Andrea di Bonaiuto. Santa Maria Novella 1366-7 fresco 0001.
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Duluth, Minnesota (OpEdNews) May 24, 2020: Most OEN readers know about greed. In the medieval tradition of thought about the seven deadly sins, greed (also known as avarice and covetousness) is one of the deadly sins (also known as the capital vices).
The medieval Italian Dominican philosopher and theologian St. Thomas Aquinas (c.1225-1274) reflected on greed. The American then-Dominican theologian the Reverend Dr. Matthew Fox (born in 1940) creatively constructed four conversations with Thomas Aquinas in his 1992 550-page book Sheer Joy: [Four] Conversations with Thomas Aquinas on Creation Spirituality, which Dover Publications has reissued. (In 1993, Fox and the Dominicans parted company, and he became an Episcopal priest.)
Here is the relevant exchange:
AQUINAS: "'The greed for gain knows no limit and tends to infinity.'"
FOX: "It is almost as if material goods tap into our divinity, which is our capacity for spirit or the infinite. One more reason for developing a theology of our divinity, for if we do not have one, then all people are set up to be infinitely voracious consumers" - and greed-obsessed capitalists.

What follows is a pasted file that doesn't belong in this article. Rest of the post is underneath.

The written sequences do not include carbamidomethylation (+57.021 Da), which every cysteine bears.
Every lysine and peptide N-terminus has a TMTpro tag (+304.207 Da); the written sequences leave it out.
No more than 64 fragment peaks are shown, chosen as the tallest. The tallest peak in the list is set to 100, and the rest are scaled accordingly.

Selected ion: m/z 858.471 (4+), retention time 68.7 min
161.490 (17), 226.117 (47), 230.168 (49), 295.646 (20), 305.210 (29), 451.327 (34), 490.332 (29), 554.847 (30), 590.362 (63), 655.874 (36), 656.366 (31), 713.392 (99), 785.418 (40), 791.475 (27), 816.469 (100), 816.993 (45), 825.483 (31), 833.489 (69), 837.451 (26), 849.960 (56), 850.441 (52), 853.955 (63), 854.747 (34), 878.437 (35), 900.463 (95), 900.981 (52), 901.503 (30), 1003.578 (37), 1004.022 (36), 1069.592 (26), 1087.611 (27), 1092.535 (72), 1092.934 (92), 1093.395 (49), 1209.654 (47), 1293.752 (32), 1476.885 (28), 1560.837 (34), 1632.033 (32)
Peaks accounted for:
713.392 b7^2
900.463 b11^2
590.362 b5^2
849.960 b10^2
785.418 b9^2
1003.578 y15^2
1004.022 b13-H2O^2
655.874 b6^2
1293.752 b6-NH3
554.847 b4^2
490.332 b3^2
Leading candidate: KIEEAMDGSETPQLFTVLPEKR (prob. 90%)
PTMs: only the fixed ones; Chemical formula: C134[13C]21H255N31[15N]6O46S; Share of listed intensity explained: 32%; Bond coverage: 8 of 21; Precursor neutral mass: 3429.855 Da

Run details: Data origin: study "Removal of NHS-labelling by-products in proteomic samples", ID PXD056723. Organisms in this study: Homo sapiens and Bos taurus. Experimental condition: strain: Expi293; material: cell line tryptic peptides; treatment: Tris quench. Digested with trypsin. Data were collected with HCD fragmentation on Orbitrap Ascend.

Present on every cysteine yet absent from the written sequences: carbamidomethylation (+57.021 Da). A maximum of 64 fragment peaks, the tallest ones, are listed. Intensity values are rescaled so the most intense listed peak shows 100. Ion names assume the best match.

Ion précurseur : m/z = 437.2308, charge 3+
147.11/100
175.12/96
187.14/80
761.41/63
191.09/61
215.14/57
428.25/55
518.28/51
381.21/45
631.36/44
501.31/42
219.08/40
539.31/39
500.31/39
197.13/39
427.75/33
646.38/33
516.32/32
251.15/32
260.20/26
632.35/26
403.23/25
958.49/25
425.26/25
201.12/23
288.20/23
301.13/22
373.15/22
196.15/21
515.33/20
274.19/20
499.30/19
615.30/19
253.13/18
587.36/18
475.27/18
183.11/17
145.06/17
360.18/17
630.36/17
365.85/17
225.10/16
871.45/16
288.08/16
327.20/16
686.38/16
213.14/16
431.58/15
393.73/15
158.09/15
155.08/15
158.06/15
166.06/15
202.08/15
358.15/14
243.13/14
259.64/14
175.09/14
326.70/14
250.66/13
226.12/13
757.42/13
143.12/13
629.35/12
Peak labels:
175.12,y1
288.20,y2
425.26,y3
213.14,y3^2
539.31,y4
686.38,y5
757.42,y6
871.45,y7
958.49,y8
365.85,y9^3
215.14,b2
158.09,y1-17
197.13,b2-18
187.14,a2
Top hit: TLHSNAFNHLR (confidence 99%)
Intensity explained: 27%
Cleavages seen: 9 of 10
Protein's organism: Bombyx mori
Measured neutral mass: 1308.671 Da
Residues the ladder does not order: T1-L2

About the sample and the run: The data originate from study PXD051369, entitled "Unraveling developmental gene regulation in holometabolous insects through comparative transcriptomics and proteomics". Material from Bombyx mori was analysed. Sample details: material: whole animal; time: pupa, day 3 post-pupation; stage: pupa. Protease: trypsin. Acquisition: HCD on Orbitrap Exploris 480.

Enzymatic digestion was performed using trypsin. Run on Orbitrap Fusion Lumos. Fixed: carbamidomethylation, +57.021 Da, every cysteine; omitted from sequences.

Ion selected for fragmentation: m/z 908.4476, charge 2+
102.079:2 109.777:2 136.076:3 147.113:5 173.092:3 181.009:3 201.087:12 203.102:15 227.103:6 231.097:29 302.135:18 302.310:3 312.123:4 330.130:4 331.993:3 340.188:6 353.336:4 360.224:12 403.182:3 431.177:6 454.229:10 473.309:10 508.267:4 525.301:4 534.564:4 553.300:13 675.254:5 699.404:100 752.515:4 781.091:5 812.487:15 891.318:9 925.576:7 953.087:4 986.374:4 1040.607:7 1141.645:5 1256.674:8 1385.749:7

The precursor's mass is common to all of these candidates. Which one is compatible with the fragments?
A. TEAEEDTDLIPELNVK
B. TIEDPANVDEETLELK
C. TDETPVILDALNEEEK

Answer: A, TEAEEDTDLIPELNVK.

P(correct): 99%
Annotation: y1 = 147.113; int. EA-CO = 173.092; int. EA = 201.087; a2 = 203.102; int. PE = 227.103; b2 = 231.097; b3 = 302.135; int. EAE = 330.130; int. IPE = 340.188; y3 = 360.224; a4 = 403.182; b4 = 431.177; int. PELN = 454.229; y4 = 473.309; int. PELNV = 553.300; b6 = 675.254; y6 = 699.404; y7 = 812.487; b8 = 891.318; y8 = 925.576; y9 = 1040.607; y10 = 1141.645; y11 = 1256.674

Fox's source for the quote from Aquinas: Aquinas' Summa theologiae (1266-1273).
For the record, the non-Catholics Robert Maynard Hutchins (1899-1977) and Mortimer J. Adler (1902-2001) of the University of Chicago included Aquinas' Summa theologiae in the 1952 edition of the Great Books of the Western World.
Now, as Fox knew, Aquinas developed a theology of our divinity. See the following scholarly studies:
(1) A. N. Williams' 1999 book The Ground of Union: Deification in Aquinas and Palamas;
(2) Bernhard Blankenhorn's 2015 book The Mystery of Union with God: Dionysian Mysticism in Albert the Great and Thomas Aquinas;
(3) Daria Spezzano's 2015 book The Glory of God's Grace: Deification According to St. Thomas Aquinas.
Just to be clear here, theology as such is not the effective antidote to greed. The effective antidote to greed is cultivating one's inner life of participation in divine life - and as a result, living virtuously with help of divine grace. According to Aquinas, the four cardinal virtues involved in living virtuously are (1) moderation (also known as temperance), (2) fortitude (also known as courage), (3) prudence, and (4) justice.
On page 338, Fox quotes Aquinas as saying, "'We are made virtuous by means of laws.'"
Fox's source: Aquinas' Commentary on Aristotle's Ethics (1271).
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